Nestle UK & Ireland Builds a More Sustainable Dairy Supply Chain
Nestlé’s UK & Ireland division is taking concrete steps toward making its operations more sustainable. This week, the global food-processing brand announced that it had begun setting up partnerships in order to improve sustainability throughout its dairy product supply chain. According to Nestlé, Kit Kat and Nescafé will be the first of its brands to benefit directly from this supply chain shift.
Nestlé has particularly taken up this cause at its Girvan production facility in Ayrshire, as well as at its Dalston facility in Cumbria. These facilities process raw dairy materials into chocolate crumb, which is then transported to Nestlé’s York facility for further processing into products like Kit Kat chocolate bars and Nescafé instant espresso drinks.
The Dalston and Girvan facilities rely heavily on a network of local dairy farmers to supply fresh milk products for processing. To meet increasingly ambitious supply chain sustainability goals, Nestlé has been encouraging its suppliers along its supply chain to better their own operations by reducing emissions and developing biodiversity-based farming techniques.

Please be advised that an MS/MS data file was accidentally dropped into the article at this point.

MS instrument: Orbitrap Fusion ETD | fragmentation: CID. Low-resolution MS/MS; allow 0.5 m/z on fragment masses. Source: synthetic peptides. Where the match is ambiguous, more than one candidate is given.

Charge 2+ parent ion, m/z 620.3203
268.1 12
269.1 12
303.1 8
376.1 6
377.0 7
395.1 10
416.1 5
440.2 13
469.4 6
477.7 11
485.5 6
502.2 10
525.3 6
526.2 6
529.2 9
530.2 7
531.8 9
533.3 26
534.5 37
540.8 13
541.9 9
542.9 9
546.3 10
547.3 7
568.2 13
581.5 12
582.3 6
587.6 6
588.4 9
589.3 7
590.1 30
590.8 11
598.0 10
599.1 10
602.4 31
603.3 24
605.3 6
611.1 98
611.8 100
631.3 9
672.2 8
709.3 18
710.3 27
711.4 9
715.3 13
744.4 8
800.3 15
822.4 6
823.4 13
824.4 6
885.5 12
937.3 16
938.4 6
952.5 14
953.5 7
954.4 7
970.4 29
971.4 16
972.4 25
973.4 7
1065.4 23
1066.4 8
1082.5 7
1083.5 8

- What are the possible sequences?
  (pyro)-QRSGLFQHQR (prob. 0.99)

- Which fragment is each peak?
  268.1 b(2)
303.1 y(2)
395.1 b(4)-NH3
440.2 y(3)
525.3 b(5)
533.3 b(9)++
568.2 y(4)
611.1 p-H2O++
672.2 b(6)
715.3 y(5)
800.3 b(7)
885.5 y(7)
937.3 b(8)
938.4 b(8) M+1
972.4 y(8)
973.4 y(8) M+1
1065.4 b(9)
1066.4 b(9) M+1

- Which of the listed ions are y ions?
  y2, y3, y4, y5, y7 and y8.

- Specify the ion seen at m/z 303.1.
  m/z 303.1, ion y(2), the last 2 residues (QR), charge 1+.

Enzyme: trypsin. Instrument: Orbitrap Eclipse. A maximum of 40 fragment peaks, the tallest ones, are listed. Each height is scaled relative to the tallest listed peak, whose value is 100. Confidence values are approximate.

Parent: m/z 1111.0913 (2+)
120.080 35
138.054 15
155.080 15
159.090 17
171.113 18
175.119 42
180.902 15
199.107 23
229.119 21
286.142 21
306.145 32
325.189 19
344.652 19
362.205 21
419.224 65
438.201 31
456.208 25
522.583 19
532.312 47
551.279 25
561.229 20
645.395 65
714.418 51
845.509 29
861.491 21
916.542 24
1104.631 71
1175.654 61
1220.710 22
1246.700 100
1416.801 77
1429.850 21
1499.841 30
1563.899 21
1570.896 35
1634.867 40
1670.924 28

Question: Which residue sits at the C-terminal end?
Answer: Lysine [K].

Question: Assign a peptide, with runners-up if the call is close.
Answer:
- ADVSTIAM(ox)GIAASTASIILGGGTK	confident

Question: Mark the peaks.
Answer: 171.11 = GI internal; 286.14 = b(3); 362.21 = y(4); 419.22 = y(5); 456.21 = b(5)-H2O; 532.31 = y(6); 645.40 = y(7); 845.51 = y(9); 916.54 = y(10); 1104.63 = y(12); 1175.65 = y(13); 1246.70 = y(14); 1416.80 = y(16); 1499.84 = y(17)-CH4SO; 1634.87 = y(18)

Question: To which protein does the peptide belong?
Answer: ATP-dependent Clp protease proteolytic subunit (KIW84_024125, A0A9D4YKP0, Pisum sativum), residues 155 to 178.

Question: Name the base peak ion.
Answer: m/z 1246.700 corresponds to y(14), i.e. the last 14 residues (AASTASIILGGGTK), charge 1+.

According to reports, this encouragement is already taking hold as local creameries have been making efforts to reduce water consumption, reduce greenhouse gasses, and plant wildflowers to attract and encourage the resurgence of native flora and fauna species. Already, Nestlé reports that its network of 65 dairy supply farmers near the Girvan operation has collectively reduced their greenhouse gas emissions output by nearly 6 percent.
Achieving these goals means working closely with its suppliers, and Nestlé UK & Ireland is reportedly reaching out with special incentives to make the initiative worthwhile for both parties. Media reports that Nestlé offered UK-based dairy company First Milk a competitive pay rate for its dairy supply in exchange for their cooperation and help in this endeavor. “Working alongside First Milk and its farmers our supply chain will be more sustainable,” Nestlé UK & Ireland's head of procurement Brett Whitfield told local press. “Nestlé has the scale to positively impact on the lives of our suppliers and their communities due to the intake of milk into the Girvan and Dalston site.”
At the moment, this seems to be purely an initiative of Nestlé’s UK & Ireland operations. But, like many global companies, Nestlé has been committing itself to sustainability initiatives on a much larger scale. If repeated and sustainable success is achieved, it seems likely that other divisions of Nestlé global operations will pick up the mantle and start moving toward a more sustainable dairy supply chain as well.